Metformin (Met) is an anti-hyperglycemic and potential anti-cancer agent which may exert its anti-proliferative effects via the induction of energetic stress. In this study we investigated the in vitro and in vivo efficacy of Met against the larval stage of Echinococcus granulosus. Metformin showed significant dose- and time-dependent killing effects on in vitro cultured protoscoleces and metacestodes. Notably, the combination of Met together with the minimum effective concentration of ABZSO had a synergistic effect after days 3 and 12 on metacestodes and protoscoleces, respectively. Oral administration of Met (50 mg/kg/day) in E. granulosus-infected mice was highly effective in reducing the weight and number of parasite cysts, yet its combination with the lowest recommended dose of ABZ (5 mg/kg/day) was even more effective. Coincidentally, intracystic Met accumulation was higher in animals treated with both drugs compared to those administered Met alone. Furthermore, the safe plant-derived drug Met exhibited remarkable chemopreventive properties against secondary hydatidosis in mice. In conclusion, based on our experimental data, Met emerges as a promising anti-echinococcal drug as it has proven to efficiently inhibit the development and growth of the E. granulosus larval stage and its combination with ABZ may improve the current anti-parasitic therapy. PMID:28182659

  4. Metformin exhibits preventive and therapeutic efficacy against experimental cystic echinococcosis.

    Directory of Open Access Journals (Sweden)

    Julia A Loos

    2017-02-01

    Full Text Available Metformin (Met is an anti-hyperglycemic and potential anti-cancer agent which may exert its anti-proliferative effects via the induction of energetic stress. In this study we investigated the in vitro and in vivo efficacy of Met against the larval stage of Echinococcus granulosus. Metformin showed significant dose- and time-dependent killing effects on in vitro cultured protoscoleces and metacestodes. Notably, the combination of Met together with the minimum effective concentration of ABZSO had a synergistic effect after days 3 and 12 on metacestodes and protoscoleces, respectively. Oral administration of Met (50 mg/kg/day in E. granulosus-infected mice was highly effective in reducing the weight and number of parasite cysts, yet its combination with the lowest recommended dose of ABZ (5 mg/kg/day was even more effective. Coincidentally, intracystic Met accumulation was higher in animals treated with both drugs compared to those administered Met alone. Furthermore, the safe plant-derived drug Met exhibited remarkable chemopreventive properties against secondary hydatidosis in mice. In conclusion, based on our experimental data, Met emerges as a promising anti-echinococcal drug as it has proven to efficiently inhibit the development and growth of the E. granulosus larval stage and its combination with ABZ may improve the current anti-parasitic therapy.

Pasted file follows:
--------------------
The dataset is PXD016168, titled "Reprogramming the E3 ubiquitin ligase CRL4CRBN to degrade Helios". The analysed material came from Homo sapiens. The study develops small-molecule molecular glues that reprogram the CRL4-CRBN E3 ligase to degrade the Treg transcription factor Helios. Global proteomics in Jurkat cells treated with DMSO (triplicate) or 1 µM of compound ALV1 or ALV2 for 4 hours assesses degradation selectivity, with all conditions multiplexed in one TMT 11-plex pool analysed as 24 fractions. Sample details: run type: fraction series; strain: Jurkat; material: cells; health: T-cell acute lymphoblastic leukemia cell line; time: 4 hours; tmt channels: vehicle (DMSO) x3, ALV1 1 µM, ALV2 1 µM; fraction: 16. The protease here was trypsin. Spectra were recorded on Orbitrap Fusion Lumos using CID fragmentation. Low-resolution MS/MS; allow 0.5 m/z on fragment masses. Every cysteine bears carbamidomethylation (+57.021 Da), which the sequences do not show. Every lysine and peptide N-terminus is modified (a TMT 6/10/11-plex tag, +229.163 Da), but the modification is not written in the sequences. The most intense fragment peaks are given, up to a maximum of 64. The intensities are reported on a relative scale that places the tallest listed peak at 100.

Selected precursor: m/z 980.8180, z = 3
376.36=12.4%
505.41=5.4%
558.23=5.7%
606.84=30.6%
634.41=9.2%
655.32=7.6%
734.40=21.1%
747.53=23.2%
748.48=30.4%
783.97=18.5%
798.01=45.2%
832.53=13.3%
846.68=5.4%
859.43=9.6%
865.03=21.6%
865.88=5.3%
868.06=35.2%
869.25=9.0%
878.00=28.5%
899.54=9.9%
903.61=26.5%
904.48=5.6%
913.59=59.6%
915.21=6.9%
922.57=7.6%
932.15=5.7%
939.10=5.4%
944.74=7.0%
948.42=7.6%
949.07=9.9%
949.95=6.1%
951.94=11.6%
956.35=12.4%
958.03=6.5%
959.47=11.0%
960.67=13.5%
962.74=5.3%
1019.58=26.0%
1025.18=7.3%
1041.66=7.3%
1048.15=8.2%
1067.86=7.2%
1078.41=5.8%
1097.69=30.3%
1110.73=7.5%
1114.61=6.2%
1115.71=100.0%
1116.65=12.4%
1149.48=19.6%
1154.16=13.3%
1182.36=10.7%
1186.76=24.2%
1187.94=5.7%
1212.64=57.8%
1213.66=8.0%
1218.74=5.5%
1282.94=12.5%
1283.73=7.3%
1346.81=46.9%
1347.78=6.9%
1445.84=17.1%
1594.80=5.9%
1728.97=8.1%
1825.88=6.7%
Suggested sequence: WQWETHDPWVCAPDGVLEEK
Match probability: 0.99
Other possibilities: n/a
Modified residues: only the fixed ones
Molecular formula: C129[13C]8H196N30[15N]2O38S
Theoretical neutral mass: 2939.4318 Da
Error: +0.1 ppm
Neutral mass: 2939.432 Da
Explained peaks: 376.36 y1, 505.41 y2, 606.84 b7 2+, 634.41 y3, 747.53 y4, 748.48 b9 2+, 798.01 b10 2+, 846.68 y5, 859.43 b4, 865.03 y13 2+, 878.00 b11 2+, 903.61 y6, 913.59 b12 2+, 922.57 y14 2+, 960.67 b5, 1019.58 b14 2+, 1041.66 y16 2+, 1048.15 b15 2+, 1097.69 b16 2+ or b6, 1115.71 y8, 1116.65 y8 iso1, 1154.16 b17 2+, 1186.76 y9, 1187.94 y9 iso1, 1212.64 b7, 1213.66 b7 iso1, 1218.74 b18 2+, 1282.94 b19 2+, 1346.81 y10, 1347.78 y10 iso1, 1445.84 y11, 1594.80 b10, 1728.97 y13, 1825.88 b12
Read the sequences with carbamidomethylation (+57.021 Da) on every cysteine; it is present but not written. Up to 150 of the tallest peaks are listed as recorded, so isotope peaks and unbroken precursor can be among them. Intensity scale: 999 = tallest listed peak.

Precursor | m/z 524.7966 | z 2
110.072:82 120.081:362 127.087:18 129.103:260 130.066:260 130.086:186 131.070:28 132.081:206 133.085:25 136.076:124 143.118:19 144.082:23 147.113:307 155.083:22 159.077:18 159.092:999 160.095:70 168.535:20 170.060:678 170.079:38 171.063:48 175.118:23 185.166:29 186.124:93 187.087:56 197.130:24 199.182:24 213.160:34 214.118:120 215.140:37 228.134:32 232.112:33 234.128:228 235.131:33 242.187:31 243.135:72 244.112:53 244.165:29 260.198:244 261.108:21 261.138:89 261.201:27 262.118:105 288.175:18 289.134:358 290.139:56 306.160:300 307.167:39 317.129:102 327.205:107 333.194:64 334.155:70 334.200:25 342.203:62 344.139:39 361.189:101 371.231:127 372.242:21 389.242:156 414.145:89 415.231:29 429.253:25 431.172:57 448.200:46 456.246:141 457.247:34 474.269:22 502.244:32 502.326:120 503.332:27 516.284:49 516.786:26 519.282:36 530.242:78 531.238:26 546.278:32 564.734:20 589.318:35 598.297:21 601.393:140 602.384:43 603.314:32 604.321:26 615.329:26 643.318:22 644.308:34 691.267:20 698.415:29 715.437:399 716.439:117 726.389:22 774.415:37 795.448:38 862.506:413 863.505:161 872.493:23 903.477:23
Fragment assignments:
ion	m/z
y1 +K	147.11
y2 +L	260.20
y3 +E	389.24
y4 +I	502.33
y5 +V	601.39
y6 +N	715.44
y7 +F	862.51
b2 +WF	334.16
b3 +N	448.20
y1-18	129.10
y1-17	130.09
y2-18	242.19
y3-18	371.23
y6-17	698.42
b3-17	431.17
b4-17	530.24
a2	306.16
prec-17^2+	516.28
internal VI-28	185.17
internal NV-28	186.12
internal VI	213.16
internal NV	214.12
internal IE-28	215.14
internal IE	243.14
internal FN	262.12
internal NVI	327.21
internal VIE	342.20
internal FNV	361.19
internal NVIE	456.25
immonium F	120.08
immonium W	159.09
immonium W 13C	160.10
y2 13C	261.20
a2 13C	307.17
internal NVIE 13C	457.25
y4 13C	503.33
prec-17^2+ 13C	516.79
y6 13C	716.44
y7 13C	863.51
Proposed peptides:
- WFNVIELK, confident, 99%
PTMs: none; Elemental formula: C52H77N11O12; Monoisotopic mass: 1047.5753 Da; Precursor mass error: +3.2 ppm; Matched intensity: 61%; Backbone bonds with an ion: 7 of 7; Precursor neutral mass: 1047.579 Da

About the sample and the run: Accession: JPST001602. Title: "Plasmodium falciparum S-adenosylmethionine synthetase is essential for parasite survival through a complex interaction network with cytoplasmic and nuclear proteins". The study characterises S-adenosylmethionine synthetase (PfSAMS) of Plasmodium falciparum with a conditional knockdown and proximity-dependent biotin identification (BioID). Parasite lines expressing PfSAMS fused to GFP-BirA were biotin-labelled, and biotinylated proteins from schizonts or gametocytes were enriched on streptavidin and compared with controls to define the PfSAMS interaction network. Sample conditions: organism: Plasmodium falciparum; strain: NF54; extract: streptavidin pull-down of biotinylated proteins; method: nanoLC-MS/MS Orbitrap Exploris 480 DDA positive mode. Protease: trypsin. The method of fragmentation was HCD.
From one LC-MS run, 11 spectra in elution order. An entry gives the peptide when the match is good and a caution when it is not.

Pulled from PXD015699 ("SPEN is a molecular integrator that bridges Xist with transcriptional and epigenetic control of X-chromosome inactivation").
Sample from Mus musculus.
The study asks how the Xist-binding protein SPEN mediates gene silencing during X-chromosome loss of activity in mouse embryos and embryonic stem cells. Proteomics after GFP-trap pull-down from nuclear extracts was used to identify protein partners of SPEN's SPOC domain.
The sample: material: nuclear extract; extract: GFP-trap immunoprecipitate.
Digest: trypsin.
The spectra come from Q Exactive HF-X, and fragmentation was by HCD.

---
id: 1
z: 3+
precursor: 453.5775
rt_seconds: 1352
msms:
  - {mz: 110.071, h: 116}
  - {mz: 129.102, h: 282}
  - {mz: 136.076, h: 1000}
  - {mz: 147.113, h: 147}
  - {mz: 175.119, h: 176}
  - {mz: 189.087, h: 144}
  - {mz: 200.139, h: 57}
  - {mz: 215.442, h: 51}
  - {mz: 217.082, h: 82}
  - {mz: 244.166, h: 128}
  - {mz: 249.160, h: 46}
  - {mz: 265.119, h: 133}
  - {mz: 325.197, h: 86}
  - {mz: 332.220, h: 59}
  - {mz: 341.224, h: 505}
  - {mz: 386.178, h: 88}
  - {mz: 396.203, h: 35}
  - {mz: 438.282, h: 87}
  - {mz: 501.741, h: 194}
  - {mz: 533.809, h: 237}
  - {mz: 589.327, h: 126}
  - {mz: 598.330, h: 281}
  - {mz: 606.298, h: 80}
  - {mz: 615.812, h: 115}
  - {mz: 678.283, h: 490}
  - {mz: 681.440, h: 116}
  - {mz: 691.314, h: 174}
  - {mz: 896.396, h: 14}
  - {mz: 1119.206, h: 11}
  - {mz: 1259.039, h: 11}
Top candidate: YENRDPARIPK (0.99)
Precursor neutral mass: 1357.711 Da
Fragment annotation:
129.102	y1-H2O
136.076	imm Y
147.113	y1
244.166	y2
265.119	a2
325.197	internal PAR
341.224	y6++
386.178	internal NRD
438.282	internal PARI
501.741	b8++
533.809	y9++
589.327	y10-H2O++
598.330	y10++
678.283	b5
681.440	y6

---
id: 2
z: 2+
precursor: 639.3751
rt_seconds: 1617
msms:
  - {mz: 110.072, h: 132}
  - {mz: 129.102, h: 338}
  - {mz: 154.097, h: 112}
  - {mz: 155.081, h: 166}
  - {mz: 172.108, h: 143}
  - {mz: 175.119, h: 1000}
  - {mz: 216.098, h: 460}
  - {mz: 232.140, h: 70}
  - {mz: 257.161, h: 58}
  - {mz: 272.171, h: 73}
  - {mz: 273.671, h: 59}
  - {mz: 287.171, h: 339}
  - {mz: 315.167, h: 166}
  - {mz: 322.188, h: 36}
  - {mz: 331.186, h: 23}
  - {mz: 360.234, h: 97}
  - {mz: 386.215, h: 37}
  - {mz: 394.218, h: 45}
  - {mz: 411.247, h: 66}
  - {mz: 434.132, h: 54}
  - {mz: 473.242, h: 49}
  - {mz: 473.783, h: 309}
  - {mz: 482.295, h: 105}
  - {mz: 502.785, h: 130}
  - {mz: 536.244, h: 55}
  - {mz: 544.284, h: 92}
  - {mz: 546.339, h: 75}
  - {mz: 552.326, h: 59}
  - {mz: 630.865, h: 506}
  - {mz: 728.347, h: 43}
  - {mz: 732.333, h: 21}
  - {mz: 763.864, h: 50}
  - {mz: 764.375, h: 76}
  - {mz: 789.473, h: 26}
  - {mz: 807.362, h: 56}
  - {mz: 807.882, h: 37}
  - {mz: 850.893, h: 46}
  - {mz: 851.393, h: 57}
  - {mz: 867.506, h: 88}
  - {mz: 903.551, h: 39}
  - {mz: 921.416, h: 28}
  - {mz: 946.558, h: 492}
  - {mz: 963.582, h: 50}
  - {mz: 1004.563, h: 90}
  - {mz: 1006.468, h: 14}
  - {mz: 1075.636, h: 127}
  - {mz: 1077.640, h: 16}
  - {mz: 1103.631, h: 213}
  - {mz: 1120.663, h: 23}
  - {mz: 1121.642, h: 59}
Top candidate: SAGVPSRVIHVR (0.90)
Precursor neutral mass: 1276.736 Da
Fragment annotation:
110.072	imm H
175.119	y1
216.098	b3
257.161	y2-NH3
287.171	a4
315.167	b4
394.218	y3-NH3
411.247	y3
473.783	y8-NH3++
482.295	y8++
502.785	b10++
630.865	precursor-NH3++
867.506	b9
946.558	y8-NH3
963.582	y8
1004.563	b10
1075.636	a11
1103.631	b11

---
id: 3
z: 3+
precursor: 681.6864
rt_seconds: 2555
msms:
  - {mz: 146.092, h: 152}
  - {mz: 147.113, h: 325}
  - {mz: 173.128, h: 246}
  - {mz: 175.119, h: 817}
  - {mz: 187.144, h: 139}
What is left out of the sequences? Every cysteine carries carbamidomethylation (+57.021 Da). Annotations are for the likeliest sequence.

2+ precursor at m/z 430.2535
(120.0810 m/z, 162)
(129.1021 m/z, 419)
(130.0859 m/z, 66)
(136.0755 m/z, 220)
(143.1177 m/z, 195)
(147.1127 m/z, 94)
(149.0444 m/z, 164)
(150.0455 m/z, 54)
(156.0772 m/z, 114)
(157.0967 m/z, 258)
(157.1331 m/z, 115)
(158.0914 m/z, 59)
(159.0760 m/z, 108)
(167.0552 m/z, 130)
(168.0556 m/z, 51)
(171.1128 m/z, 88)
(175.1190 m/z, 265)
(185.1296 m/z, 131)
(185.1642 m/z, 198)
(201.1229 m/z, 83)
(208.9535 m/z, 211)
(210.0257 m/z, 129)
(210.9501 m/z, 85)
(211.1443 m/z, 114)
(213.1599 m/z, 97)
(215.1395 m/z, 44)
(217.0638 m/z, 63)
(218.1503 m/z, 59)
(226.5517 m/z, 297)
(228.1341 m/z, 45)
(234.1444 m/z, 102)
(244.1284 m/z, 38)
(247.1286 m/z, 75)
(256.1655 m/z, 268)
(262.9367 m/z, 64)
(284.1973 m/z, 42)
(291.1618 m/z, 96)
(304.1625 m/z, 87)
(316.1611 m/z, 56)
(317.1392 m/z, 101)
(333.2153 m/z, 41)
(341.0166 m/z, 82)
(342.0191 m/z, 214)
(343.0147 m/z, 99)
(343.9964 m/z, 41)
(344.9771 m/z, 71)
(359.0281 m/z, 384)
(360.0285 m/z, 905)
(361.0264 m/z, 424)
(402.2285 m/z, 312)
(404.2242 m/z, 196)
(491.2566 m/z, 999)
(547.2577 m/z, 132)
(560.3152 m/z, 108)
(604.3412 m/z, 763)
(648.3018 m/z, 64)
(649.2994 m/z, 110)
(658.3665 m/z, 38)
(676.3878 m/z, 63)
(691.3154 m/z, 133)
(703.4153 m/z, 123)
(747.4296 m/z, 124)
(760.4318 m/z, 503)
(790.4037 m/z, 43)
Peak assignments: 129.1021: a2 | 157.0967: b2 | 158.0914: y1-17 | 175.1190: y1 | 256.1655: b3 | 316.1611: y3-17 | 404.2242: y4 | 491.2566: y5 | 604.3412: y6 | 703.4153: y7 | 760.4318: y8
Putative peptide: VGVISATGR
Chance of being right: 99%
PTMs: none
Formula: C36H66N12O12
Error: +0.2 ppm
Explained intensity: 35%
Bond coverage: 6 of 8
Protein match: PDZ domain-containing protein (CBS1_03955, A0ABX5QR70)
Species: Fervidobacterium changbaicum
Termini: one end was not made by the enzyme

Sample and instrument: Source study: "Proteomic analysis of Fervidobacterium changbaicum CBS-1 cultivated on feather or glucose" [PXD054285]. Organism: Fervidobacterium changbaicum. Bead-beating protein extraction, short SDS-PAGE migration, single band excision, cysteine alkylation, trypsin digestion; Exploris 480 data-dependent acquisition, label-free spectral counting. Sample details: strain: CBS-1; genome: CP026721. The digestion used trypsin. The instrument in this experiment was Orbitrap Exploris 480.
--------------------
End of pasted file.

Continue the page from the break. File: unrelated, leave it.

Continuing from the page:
5. Pigeons Exhibit Contextual Cueing to Both Simple and Complex Backgrounds

    Science.gov (United States)

    Wasserman, Edward A.; Teng, Yuejia; Castro, Leyre

    2014-01-01

    Repeated pairings of a particular visual context with a specific location of a target stimulus facilitate target search in humans. We explored an animal model of this contextual cueing effect using a novel Cueing-Miscueing design. Pigeons had to peck a target which could appear in one of four possible locations on four possible color backgrounds or four possible color photographs of real-world scenes. On 80% of the trials, each of the contexts was uniquely paired with one of the target locations; on the other 20% of the trials, each of the contexts was randomly paired with the remaining target locations. Pigeons came to exhibit robust contextual cueing when the context preceded the target by 2 s, with reaction times to the target being shorter on correctly-cued trials than on incorrectly-cued trials. Contextual cueing proved to be more robust with photographic backgrounds than with uniformly colored backgrounds. In addition, during the context-target delay, pigeons predominately pecked toward the location of the upcoming target, suggesting that attentional guidance contributes to contextual cueing. These findings confirm the effectiveness of animal models of contextual cueing and underscore the important part played by associative learning in producing the effect. PMID:24491468

  6. Porcine CD38 exhibits prominent secondary NAD(+) cyclase activity.

    Science.gov (United States)

    Ting, Kai Yiu; Leung, Christina F P; Graeff, Richard M; Lee, Hon Cheung; Hao, Quan; Kotaka, Masayo

    2016-03-01

    Cyclic ADP-ribose (cADPR) mobilizes intracellular Ca(2+) stores and activates Ca(2+) influx to regulate a wide range of physiological processes. It is one of the products produced from the catalysis of NAD(+) by the multifunctional CD38/ADP-ribosyl cyclase superfamily. After elimination of the nicotinamide ring by the enzyme, the reaction intermediate of NAD(+) can either be hydrolyzed to form linear ADPR or cyclized to form cADPR. We have previously shown that human CD38 exhibits a higher preference towards the hydrolysis of NAD(+) to form linear ADPR while Aplysia ADP-ribosyl cyclase prefers cyclizing NAD(+) to form cADPR. In this study, we characterized the enzymatic properties of porcine CD38 and revealed that it has a prominent secondary NAD(+) cyclase activity producing cADPR. We also determined the X-ray crystallographic structures of porcine CD38 and were able to observe conformational flexibility at the base of the active site of the enzyme which allow the NAD(+) reaction intermediate to adopt conformations resulting in both hydrolysis and cyclization forming linear ADPR and cADPR respectively. © 2016 The Protein Society.